No More Spam

Throughout World War II, the subject of food was regularly brought up, usually because it was so terrible and the occasional good meal was worth writing home about. While the 43rd Bomb Group was staying in Port Moresby, they put up with field rations that included canned mutton, powdered eggs and “corn willy,” which was Aussie slang for canned corn beef.

Obviously, visits to the mess hall left much to be desired. There was one chef in the 403rd Bomb Squadron who decided to have a little fun with the menus each day and began writing up items such as “Spam ala King,” “Spam Peking,” “Sweet and Sour Spam,” etc. One day, he ran out of ideas and wrote “Just Plain Ole Hairy Spam.” We do not know if scenes similar to Monty Python’s Spam skit played out in the mess hall.

The men grew tired of the bad-tasting, nutritionally-deficient food they had to eat every day and it also lowered their morale. Before long, unit mess officers started up programs to ferry fresh food from northern Australia. Men would contribute money to a fund that would go towards purchasing fruit and vegetables as well as fresh meat, dairy and eggs. Planes typically used for these trips had been designated as war-weary and removed from combat service. They were often known as “fat cats,” possibly adopted from an early 3rd Bomb Group B-25 called Fat Cat that was repurposed as a ferrying aircraft in late June 1943.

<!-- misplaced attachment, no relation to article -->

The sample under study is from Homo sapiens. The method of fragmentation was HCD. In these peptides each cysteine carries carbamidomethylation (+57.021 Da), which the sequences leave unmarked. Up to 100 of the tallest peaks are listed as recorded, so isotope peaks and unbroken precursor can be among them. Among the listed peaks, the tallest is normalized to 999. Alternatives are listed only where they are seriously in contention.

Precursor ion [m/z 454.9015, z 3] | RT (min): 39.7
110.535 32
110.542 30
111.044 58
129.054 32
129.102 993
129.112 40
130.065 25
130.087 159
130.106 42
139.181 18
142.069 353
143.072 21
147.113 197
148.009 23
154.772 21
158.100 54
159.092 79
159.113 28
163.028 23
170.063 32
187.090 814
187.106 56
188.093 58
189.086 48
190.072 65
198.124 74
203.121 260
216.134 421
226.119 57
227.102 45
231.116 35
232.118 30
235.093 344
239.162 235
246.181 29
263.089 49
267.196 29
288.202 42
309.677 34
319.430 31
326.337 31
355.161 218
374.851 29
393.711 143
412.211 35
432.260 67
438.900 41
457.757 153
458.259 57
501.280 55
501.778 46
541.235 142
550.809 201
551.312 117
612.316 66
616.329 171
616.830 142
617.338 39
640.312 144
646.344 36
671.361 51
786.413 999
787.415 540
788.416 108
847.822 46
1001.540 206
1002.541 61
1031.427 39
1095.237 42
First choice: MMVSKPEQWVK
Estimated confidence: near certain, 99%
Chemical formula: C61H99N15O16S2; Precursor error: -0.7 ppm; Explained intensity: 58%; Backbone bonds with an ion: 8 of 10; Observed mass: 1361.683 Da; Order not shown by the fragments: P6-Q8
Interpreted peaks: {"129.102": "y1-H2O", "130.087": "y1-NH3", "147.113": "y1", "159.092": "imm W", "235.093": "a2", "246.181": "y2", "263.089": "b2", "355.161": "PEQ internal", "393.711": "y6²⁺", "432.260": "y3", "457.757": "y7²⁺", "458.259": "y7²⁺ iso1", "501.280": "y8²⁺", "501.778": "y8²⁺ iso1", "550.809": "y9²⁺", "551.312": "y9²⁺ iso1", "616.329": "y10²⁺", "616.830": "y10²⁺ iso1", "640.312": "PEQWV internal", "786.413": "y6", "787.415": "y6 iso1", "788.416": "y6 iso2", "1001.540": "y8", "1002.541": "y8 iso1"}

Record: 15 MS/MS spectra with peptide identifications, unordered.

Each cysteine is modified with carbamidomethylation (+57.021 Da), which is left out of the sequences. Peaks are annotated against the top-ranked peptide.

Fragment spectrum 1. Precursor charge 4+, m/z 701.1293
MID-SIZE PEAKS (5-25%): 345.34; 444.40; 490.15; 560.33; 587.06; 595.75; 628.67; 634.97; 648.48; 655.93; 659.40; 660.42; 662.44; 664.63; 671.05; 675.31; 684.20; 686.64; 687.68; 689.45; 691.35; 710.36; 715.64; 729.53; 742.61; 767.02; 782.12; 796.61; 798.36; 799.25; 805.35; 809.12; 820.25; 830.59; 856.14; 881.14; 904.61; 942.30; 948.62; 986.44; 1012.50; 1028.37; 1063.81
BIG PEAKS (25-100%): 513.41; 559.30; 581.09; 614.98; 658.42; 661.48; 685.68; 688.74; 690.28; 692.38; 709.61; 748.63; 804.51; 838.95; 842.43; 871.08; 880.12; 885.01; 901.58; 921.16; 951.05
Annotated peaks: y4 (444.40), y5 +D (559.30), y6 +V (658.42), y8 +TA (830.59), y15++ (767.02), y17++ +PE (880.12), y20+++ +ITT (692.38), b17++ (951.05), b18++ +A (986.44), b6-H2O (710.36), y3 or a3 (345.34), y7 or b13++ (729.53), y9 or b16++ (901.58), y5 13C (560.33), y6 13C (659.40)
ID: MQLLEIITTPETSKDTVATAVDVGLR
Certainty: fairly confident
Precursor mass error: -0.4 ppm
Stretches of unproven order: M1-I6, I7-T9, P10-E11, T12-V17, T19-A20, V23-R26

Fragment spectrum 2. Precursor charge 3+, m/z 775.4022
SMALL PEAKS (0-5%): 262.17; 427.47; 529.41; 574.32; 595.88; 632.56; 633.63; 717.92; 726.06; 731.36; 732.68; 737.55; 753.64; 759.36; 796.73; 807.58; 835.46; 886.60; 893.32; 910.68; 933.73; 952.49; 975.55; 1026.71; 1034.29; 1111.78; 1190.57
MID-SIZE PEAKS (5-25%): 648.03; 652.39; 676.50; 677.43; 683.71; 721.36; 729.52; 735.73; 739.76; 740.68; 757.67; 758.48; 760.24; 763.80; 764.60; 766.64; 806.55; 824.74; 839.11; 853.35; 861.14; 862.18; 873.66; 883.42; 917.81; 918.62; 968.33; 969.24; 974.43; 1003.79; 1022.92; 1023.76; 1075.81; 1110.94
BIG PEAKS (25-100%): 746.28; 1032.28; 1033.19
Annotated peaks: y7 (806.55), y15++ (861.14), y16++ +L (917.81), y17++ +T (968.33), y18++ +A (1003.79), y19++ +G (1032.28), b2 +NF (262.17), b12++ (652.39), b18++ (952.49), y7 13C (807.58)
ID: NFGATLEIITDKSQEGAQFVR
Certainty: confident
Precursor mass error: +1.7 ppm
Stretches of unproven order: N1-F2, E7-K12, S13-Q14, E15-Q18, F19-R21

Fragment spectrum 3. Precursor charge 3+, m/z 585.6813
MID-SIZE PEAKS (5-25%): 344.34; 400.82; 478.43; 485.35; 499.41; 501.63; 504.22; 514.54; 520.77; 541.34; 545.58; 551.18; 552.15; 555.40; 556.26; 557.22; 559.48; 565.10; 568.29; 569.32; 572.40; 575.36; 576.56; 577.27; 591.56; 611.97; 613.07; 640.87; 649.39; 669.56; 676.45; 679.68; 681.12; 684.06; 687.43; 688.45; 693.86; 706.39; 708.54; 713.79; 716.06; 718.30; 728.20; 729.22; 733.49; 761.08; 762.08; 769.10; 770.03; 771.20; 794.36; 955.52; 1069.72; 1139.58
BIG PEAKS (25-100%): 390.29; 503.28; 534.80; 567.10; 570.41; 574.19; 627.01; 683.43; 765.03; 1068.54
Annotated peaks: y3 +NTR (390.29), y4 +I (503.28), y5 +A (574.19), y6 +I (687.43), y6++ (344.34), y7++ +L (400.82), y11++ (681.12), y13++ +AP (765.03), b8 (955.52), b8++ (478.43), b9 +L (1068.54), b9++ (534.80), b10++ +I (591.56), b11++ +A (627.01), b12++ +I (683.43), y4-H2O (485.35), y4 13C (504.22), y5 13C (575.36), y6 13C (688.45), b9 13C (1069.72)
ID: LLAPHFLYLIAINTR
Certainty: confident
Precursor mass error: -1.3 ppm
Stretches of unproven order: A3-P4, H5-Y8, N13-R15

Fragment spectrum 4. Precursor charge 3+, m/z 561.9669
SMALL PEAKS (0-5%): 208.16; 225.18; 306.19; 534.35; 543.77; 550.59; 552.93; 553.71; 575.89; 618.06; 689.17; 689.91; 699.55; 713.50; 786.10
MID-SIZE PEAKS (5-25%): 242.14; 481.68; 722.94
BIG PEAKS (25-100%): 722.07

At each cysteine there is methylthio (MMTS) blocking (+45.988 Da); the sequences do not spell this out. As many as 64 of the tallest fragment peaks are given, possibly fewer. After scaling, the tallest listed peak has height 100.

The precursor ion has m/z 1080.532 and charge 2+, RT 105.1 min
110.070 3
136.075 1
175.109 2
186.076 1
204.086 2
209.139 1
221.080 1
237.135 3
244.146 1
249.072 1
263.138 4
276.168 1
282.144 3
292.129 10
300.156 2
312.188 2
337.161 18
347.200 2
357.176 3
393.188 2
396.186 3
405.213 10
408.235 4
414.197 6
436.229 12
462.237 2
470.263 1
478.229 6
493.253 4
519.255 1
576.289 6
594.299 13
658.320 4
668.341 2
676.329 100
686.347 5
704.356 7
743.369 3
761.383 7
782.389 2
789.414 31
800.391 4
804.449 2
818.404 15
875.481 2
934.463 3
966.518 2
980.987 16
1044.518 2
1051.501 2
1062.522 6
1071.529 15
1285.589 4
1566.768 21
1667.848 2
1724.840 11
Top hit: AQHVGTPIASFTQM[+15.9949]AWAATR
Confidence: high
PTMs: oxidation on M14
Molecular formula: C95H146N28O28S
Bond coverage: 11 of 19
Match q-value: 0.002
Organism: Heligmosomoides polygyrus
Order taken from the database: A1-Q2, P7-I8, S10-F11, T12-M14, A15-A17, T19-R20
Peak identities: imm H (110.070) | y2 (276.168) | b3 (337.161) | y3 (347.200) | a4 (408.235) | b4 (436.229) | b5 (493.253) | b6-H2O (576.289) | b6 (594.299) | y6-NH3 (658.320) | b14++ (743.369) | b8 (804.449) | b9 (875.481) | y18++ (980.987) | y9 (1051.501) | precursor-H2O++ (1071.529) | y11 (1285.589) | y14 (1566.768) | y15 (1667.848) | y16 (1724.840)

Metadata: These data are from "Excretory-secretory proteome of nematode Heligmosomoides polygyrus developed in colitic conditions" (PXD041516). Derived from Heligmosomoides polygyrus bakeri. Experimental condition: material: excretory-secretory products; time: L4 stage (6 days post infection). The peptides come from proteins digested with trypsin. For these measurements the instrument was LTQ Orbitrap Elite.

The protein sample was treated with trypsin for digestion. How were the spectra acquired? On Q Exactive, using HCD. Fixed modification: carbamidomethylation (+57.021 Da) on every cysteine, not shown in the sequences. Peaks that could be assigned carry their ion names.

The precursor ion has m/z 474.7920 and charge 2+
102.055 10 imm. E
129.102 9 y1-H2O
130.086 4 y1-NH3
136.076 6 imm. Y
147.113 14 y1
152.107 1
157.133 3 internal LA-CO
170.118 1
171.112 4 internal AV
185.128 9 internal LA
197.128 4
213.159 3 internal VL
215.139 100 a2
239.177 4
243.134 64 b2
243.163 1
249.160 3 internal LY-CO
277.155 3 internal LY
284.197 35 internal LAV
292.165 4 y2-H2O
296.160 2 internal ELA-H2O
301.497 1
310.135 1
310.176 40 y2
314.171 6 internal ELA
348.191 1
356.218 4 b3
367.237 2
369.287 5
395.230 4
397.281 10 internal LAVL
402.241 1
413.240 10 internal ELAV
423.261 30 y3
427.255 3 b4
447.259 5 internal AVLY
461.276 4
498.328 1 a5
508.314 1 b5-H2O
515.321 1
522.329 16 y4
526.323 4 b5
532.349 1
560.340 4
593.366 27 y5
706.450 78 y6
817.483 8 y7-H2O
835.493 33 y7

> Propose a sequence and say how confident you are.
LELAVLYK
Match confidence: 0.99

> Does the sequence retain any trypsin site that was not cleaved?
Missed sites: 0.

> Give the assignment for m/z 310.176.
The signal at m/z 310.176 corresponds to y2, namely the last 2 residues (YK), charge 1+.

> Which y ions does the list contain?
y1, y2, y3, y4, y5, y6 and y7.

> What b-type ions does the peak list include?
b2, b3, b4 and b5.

Unlike most trips, the plane returning from Australia this time was a brand new radar-equipped B-24 carrying supplies and fresh food such as a side of beef, watermelons and cases of eggs. As the plane touched down at Seven Mile Airdrome, the left tire blew out, causing the B-24 to swerve to the left. Pilot F/O Clarence Molder did his best to straighten out the landing by applying the right break and increasing the power to the left outboard engine, but to no avail. It finally came to a stop in a ditch, with the nose twisting and the outboard props being torn away. Luckily, the aircraft did not catch fire.

B-24 crack up

The B-24 after it stopped in the ditch.

Before the landing went awry, radio operator T/Sgt. Charles G. Meinke had been sitting on the floor with one foot on a case of eggs. After the crash, he feared he was injured and bleeding when his foot was forced through the case and he felt liquid in his shoe. It turned out that he was not seriously injured, but the eggs had broken and the yolks had seeped into his shoe.

Second Lieutenant John P. Harmon scrambled out of the plane and noticed fuel leaking from a ruptured wing tank and another stream that was running onto a hot turbocharger. The turbocharger was so hot that it vaporized the gas as it poured down. Harmon ran for the fire extinguisher to cool down the turbocharger, then took the emergency axe to rescue his crew members still trapped inside.

Several of the other men finally got out through the plane’s windshield and helped Harmon until crash trucks and ambulance crews arrived. To the joy of the onlookers that had gathered, they soon freed the rest of the crew. As happy as the men were to see the crew make it out alive, a 501st Squadron Adjutant was upset to see his large purchase of fresh food littering the runway.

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Raided!

Official message from Gen. MacArthur’s headquarters: “On the morning of August 17th, twenty-four Japanese bombers attacked the aerodrome at Port Moresby, which resulted in slight damage to installations and a few casualties.”